Some expenses are actually significantly down this year, including the Overtime budget, which has been drastically reduced in the dispatch center with the addition of new full-time employees. The line item for gasoline and diesel was reduced in part due to a review of historical gas use by the Police Department.

Mr. Buck commended the City’s department managers for their work to keep budget requests down this year.

The Capital Reserve budget is requested at $3.96 million this year, a decrease of .8% over the current fiscal year. (We will have a separate article detailing those requests next week.)


Mr. Buck said an increase of 10.51% in municipal revenue sharing is forecast, but he thinks that is under-projected. Exact numbers are not available yet, but he said the state economy is doing very well, better than projections. As soon as numbers are available from the state, he expects at least another $200,000 in revenue to increase this line item.

Other municipal revenues are expected to rise 6.78%, due to big increases in ambulance fees being collected, and in dispatch services provided to other communities. Building permits and planning fees are up due to the rapid pace of construction and development activities. Excise tax is flat this year due to the shortage of new vehicles for purchase.

Mayor Anne-Marie Mastraccio said she believes the City’s reimbursement for the homestead exemption is gong to rise from 70% to 73%, bringing in additional revenue.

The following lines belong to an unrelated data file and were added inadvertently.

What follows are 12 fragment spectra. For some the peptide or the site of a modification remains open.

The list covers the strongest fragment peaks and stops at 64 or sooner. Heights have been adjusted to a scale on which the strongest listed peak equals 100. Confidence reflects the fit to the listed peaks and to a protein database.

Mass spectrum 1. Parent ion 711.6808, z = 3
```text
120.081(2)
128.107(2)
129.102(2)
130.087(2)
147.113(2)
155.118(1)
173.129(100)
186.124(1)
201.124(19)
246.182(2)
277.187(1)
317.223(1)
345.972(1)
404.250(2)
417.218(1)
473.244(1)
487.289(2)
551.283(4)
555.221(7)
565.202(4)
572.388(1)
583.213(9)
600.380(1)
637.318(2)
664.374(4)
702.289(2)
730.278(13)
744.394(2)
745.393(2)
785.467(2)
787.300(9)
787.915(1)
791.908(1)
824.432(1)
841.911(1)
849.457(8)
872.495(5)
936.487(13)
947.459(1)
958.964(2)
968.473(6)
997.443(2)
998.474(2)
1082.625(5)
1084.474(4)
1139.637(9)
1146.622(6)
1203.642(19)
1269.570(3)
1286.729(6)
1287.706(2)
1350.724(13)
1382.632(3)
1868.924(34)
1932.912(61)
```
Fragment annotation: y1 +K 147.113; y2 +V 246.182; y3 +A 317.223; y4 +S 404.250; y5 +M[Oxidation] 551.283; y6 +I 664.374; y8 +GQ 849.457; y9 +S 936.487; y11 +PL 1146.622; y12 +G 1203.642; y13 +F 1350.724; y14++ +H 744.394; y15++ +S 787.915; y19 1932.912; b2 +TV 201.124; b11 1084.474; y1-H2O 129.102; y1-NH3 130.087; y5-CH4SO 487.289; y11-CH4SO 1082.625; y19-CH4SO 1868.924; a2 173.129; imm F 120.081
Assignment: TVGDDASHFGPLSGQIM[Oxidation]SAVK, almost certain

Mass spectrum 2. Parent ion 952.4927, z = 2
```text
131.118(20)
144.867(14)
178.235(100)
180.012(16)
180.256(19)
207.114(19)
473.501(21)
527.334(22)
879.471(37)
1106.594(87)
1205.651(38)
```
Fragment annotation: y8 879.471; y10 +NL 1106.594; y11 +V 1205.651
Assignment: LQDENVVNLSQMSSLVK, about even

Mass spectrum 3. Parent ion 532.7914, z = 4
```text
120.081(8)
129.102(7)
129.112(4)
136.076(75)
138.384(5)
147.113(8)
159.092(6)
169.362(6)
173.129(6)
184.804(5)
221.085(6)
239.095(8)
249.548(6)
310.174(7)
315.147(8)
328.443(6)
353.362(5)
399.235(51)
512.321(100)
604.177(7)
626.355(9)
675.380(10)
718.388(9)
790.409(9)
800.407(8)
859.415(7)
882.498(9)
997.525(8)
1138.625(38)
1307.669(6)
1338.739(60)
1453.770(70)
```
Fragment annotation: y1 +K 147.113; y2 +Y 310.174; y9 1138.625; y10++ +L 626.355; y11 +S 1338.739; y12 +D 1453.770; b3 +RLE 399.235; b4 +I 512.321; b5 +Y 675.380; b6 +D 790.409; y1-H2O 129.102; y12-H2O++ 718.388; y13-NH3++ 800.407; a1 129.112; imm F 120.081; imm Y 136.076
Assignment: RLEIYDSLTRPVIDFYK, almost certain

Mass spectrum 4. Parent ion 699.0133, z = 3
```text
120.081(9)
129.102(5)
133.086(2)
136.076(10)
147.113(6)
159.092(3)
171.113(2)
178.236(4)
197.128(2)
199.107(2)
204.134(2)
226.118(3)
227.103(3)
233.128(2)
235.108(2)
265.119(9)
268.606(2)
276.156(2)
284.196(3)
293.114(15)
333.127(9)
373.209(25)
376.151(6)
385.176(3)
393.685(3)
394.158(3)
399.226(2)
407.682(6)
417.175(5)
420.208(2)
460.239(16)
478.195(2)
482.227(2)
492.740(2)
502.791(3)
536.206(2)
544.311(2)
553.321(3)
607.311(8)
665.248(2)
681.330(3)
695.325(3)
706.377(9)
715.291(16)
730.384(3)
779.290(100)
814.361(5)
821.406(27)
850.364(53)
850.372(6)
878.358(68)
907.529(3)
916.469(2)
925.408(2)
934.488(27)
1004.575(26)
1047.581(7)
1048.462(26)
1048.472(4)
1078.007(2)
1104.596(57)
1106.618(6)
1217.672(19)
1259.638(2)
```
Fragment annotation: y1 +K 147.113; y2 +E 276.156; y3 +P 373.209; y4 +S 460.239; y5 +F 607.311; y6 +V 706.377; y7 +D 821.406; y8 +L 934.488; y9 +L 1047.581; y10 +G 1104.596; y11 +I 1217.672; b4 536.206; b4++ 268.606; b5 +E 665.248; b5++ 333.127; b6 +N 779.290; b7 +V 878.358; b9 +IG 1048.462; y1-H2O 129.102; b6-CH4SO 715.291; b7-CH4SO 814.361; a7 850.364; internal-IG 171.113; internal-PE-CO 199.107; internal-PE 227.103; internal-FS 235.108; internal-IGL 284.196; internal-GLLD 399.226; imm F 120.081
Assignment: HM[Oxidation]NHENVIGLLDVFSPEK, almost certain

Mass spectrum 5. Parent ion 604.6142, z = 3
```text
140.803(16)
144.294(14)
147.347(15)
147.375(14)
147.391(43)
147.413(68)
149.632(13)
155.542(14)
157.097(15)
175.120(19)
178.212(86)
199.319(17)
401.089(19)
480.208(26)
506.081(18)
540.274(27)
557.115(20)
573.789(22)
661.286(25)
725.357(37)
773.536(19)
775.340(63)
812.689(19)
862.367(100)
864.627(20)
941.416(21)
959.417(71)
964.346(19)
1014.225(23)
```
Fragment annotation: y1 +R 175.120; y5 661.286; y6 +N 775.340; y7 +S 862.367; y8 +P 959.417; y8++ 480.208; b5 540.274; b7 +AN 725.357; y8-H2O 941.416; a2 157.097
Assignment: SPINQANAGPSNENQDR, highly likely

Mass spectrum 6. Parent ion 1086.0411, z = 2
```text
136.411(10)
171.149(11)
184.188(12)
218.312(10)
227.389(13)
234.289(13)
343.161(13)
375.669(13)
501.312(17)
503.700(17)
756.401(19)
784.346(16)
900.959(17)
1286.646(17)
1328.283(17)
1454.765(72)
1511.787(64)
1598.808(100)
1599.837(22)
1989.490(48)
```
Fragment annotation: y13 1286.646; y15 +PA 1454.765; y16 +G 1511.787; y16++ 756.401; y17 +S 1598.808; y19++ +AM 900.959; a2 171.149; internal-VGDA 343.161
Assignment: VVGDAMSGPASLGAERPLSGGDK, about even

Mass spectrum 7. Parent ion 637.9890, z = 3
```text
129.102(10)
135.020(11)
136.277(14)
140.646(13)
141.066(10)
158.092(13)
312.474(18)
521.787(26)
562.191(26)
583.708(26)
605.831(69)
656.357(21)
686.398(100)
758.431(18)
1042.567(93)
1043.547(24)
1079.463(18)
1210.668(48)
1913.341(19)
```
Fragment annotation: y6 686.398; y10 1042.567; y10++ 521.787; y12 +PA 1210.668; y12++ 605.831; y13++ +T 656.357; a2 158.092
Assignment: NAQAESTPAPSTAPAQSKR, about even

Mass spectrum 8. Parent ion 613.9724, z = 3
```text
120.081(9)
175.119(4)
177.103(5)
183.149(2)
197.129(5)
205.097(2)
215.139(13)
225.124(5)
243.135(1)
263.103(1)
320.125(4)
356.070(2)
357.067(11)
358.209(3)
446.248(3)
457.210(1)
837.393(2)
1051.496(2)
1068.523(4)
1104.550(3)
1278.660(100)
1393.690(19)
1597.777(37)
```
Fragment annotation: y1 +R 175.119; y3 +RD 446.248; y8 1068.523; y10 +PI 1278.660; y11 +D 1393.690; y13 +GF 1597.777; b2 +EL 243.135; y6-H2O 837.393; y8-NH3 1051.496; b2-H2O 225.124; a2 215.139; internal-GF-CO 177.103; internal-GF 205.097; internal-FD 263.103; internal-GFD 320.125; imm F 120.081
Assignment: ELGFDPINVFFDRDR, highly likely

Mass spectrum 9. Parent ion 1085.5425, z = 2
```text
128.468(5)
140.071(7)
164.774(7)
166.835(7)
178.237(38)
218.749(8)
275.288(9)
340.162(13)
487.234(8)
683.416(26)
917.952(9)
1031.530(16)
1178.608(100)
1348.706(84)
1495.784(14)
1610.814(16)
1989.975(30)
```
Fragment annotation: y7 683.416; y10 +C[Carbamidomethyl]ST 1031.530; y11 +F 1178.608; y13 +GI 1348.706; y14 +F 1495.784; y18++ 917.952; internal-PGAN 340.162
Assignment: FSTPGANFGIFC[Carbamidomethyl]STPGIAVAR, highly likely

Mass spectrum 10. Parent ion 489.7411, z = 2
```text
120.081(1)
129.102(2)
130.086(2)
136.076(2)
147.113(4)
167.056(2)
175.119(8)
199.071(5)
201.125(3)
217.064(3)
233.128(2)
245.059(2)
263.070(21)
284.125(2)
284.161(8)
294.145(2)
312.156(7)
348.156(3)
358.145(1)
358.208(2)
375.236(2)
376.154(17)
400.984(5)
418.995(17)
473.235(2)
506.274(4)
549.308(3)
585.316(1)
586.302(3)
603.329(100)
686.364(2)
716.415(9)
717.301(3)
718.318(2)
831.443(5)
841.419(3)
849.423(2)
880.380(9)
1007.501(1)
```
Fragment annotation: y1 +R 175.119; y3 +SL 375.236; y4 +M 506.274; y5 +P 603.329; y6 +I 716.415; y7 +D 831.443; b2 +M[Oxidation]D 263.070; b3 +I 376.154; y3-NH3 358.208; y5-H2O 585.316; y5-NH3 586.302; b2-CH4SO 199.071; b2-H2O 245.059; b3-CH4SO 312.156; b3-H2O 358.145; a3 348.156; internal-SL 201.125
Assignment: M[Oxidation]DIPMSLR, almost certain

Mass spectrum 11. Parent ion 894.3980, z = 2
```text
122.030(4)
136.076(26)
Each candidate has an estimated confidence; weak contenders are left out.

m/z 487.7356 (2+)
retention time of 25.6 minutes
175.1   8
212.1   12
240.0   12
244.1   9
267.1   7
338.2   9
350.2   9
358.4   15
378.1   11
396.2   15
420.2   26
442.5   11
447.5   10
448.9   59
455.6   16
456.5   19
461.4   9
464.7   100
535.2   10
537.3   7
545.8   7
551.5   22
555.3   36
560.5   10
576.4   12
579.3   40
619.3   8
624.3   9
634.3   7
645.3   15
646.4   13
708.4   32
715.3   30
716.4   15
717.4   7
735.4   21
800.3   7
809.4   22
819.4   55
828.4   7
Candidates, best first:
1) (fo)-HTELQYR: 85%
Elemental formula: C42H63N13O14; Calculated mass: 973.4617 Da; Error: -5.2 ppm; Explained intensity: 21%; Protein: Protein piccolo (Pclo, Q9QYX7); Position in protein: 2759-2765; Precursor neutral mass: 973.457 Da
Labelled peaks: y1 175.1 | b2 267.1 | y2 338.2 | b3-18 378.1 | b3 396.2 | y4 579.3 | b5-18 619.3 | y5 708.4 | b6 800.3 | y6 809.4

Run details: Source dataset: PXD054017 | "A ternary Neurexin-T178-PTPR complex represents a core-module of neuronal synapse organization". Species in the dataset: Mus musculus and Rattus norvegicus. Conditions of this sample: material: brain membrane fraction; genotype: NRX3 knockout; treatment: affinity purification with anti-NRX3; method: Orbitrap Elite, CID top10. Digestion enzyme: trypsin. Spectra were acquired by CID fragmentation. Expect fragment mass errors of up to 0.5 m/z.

Council Comments

Councilors Becky Brink and Ayn Hanselmann and Mayor Mastraccio all advocated for additional police focus on traffic enforcement due to the number of complaints they receive from residents. Mr. Buck said he is waiting to see how much money the City will receive from the opioid settlement. He said those funds may be able to be used toward the social worker position for the Police Department, which would then free up ARPA funds that might fund a traffic officer. He will have a better idea on the settlement amount by the next Council meeting.

Councilor Bob Stackpole asked for a breakdown at a future meeting of all the positions that are being funded by ARPA. He is concerned about the possibility of a “fiscal cliff” when those federal monies are no longer available.

Councilor Jonathan Martell asked how the budget could be used to mitigate the annual recurring problem of potholes, which is a big topic of complaint on social media. Mr. Buck replied that by staying the course on the Capital Improvements Plan for road reconstruction, the City will gradually get to a PCI (pavement condition index) of 85 or greater, at which point maintenance needs will significantly drop. At only three years into the program, our roads are not there yet. He said this year the rapid freezing and thawing is doing more damage than usual.

The Bottom Line (for now)

Proposed municipal expenses come in at $31,753,596 plus capital reserve of $3,961,324. These are offset by revenue projected at this time of $15,790,830, and use of $850,000 in undesignated funds.

The combined municipal and school budget Mr. Buck presented to the Council shows a total of $34,621,848 to be raised from taxes, which is an increase of $747,108, or 2.21% over the current year’s budget. But the numbers are far from final and both budgets have many more steps to go through before they are approved. See the budget as presented below.

The Budget Committee will review the budgets on Thursday evenings in March. There will be opportunity for public comment at each meeting, and a combined public hearing on both school and municipal budgets is scheduled for March 17.